Where is the Appendix
Appendix is a vestigial organ situated at the junction of small and large intestine. The base of the appendix can be marked on the surface as the McBurney’s point, which is situated at the junction of the lateral 1/3rd and medial 2/3rd of the line joining the anterior superior iliac spine and the umbilicus. McBurney’s point is the classical site of tenderness in appendicitis. Appendix varies in length, but the average length is about 10cm in adult. It is present only in human beings and certain anthropoid apes.
Types of Appendicitis
There are four type of appendicitis
- Acute appendicitis
- Sub-acute appendicitis
- Recurrent appendicitis
- Chronic appendicitis
- Acute appendicitis is the most common surgical condition of the abdomen. Acute appendicitis may occur at all ages, but is most commonly seen in the second and third decades of life. There is hardly any difference of gender incidence, but this condition seems to be more commonly seen in teenage girls.
- The sequence given in acute appendicitis is not inevitable. Some episodes of acute appendicitis apparently subside spontaneously before they reach the acute stage. This is called as sub-acute appendicitis. This condition may recur again. Presumably obstruction of the lumen due to lymphoid hypertrophy or soft fecolith may spontaneously be relieved allowing subsidence of appendicular inflammation and its attendant symptoms.
- If a full-blown appendicitis does not ensue, the appendix may turn into a ‘grumbler’ precipitating recurrent attacks. This is known as recurrent appendicitis. These attacks are usually milder. The patients remain symptom-free between attacks and physical examination is normal. Barium enema X-ray often shows normal filling of the appendix due to disappearance of obstruction.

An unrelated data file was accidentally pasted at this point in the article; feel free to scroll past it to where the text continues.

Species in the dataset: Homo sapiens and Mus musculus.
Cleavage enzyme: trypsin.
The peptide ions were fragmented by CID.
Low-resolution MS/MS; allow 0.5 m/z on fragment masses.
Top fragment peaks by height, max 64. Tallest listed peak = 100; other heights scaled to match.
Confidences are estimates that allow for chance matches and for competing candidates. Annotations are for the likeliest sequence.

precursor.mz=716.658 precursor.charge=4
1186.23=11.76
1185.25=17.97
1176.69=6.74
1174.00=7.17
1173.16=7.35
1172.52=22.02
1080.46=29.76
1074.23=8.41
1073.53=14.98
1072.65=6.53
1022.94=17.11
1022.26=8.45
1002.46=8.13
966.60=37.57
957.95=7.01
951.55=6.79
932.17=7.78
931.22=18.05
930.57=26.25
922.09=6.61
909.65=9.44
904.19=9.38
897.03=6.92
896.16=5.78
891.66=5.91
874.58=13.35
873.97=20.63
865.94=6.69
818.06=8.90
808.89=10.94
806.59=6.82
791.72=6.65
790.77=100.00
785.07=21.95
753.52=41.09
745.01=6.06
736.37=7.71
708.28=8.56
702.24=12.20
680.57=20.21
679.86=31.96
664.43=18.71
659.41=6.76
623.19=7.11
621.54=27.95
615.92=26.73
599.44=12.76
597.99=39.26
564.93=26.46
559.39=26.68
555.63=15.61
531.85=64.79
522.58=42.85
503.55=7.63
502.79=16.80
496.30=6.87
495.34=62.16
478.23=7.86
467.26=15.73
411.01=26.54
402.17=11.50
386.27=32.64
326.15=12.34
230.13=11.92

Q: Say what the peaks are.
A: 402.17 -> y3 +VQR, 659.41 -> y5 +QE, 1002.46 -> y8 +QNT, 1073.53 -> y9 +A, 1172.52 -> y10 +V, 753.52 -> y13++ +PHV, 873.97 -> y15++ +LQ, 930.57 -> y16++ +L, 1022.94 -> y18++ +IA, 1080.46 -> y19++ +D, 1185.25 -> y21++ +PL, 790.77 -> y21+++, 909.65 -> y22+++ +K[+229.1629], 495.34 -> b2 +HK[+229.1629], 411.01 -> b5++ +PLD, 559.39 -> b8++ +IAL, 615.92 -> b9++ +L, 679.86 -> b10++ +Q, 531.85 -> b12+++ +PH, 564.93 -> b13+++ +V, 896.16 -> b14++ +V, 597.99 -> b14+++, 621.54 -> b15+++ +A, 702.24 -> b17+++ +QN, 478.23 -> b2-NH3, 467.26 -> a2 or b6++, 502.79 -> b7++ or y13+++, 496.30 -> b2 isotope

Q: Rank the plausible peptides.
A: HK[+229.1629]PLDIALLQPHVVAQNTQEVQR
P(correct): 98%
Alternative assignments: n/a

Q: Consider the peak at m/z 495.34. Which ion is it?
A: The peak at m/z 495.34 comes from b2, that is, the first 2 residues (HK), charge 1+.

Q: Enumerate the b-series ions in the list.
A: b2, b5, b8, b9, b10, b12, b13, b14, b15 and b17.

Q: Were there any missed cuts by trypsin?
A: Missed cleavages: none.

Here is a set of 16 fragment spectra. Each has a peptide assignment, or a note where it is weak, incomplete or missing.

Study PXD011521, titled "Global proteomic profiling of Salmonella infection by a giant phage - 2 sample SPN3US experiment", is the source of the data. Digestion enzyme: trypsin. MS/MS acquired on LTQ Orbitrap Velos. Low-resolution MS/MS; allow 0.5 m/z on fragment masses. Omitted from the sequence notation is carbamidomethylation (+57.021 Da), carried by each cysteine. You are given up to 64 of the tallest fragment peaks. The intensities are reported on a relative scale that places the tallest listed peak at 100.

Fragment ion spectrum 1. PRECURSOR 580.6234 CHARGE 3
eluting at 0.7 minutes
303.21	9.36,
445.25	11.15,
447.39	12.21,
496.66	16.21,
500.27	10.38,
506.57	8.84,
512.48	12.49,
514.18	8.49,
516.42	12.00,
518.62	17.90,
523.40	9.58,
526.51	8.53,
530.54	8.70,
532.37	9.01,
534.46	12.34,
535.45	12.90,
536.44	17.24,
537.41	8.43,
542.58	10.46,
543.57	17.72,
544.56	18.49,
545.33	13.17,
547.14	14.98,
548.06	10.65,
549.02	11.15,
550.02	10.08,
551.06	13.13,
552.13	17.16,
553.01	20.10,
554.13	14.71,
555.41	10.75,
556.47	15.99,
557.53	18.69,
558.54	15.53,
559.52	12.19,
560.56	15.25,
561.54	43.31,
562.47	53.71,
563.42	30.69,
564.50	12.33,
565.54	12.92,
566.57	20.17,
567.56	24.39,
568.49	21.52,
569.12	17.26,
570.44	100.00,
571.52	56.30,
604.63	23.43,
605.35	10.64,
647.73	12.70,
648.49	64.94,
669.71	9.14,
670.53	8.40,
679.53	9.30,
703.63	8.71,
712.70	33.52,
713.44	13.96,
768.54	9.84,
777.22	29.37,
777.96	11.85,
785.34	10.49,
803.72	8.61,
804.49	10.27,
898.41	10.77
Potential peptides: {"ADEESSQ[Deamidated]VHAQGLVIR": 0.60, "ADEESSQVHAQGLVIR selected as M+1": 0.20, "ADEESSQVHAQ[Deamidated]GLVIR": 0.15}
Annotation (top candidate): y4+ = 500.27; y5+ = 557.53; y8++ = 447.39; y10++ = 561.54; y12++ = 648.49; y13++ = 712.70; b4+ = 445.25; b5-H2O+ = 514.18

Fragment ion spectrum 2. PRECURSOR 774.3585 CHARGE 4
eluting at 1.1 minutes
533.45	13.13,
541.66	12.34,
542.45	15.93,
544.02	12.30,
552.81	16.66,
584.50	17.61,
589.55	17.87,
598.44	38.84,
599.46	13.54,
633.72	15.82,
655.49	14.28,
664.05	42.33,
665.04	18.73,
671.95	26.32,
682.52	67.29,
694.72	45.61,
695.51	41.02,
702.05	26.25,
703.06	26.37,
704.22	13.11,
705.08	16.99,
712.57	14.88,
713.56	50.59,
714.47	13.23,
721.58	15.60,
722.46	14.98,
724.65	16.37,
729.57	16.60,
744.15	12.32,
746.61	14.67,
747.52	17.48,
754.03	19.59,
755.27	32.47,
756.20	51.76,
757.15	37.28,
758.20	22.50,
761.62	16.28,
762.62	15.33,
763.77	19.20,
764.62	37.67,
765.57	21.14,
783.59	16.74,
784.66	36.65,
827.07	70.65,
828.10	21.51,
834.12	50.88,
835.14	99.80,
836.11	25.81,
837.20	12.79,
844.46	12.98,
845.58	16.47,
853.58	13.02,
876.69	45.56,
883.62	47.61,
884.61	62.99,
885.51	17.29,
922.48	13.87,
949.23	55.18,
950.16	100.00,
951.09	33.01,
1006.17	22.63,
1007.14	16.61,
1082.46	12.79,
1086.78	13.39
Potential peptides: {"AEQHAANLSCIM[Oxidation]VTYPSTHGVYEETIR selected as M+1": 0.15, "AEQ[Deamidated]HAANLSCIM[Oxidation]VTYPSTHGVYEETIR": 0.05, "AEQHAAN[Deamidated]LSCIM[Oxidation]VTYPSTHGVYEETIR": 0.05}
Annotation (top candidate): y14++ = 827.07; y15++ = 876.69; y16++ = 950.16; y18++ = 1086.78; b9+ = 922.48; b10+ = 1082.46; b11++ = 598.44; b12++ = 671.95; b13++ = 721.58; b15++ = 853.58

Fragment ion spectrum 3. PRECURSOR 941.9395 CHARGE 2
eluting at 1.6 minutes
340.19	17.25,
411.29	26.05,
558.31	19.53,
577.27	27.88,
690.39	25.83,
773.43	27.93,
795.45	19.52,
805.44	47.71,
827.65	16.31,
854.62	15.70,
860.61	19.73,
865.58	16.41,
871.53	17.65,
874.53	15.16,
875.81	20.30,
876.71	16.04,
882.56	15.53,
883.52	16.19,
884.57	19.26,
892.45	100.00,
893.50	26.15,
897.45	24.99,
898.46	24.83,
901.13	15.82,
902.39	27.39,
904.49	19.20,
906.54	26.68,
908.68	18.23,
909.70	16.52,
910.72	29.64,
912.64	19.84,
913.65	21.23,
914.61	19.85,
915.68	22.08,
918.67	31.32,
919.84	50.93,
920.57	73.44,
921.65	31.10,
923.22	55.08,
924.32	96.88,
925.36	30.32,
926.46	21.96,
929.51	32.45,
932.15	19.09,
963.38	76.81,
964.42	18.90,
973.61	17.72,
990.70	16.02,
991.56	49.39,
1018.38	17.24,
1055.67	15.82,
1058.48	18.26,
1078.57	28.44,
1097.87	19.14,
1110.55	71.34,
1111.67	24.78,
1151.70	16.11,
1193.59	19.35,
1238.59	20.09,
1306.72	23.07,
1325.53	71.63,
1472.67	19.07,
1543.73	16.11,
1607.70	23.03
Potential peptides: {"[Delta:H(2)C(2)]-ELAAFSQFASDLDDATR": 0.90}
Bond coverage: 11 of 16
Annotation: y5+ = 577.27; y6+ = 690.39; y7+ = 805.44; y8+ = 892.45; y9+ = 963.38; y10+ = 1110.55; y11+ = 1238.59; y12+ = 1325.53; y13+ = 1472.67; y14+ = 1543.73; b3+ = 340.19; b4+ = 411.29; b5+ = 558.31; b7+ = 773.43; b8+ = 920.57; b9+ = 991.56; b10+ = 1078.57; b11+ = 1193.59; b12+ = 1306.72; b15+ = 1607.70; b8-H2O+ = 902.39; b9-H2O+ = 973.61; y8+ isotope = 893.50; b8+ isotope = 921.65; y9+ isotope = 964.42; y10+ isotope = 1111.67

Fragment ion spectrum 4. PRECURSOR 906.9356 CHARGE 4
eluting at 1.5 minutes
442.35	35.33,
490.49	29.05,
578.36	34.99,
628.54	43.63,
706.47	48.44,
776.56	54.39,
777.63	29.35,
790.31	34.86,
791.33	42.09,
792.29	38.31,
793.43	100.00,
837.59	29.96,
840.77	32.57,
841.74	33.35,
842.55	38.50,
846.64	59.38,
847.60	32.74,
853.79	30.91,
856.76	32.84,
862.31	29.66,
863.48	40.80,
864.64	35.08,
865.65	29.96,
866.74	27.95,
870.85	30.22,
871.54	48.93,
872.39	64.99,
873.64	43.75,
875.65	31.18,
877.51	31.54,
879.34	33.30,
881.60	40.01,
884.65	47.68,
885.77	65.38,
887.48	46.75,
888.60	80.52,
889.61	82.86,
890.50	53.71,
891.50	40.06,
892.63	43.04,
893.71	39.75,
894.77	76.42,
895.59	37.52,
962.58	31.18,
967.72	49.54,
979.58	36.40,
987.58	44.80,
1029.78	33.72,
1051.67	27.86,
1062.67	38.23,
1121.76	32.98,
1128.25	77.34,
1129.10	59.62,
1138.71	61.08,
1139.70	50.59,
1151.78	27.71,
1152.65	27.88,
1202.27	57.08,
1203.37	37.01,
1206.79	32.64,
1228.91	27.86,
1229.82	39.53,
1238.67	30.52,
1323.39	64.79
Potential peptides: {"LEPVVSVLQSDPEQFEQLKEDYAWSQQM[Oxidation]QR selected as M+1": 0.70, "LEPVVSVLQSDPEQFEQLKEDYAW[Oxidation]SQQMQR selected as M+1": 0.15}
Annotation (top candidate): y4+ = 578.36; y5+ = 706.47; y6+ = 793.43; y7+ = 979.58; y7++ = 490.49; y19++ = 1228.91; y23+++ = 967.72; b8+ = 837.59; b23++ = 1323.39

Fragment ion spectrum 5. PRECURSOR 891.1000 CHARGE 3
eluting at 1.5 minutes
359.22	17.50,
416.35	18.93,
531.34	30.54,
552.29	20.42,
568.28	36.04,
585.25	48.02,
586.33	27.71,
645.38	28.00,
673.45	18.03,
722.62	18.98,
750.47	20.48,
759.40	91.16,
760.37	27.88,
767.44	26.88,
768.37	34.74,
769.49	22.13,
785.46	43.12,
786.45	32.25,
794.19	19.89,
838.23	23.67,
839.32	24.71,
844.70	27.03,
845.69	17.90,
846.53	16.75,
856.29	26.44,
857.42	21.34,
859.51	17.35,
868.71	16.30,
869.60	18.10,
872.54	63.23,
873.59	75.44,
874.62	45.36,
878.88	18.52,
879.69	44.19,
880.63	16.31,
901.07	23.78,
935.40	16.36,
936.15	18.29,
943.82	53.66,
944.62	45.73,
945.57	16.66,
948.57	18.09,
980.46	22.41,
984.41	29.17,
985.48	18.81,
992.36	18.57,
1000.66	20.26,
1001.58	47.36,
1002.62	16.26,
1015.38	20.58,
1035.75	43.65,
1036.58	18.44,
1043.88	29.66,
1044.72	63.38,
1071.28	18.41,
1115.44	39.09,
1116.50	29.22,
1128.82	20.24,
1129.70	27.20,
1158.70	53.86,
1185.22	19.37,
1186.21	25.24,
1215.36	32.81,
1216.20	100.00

- Sometimes pathological examination of the appendix may reveal thickening and scarring suggesting old, healed acute inflammation. This is called as chronic appendicitis. Patients with such appendicitis often complain of persistent right lower abdominal pain. The resected appendix shows fibrosis of the appendicular wall, evidence of old mucosal ulceration and scarring and infiltration by chronic inflammatory cells to be designated as chronic appendicitis.
Sub-acute, recurrent and chronic appendicitis are usually due to obstructive causes.
Non-obstructive appendicitis is a less dangerous condition as there is no obstruction there is not much distension but when the serous membrane is involved localized peritonitis develops and the patient complains of pain in right iliac fosse. Such inflammation terminates either by suppuration, gangrene, fibrosis or resolution. Many of the sub-acute, recurrent appendicitis and chronic appendicitis develop from this variety.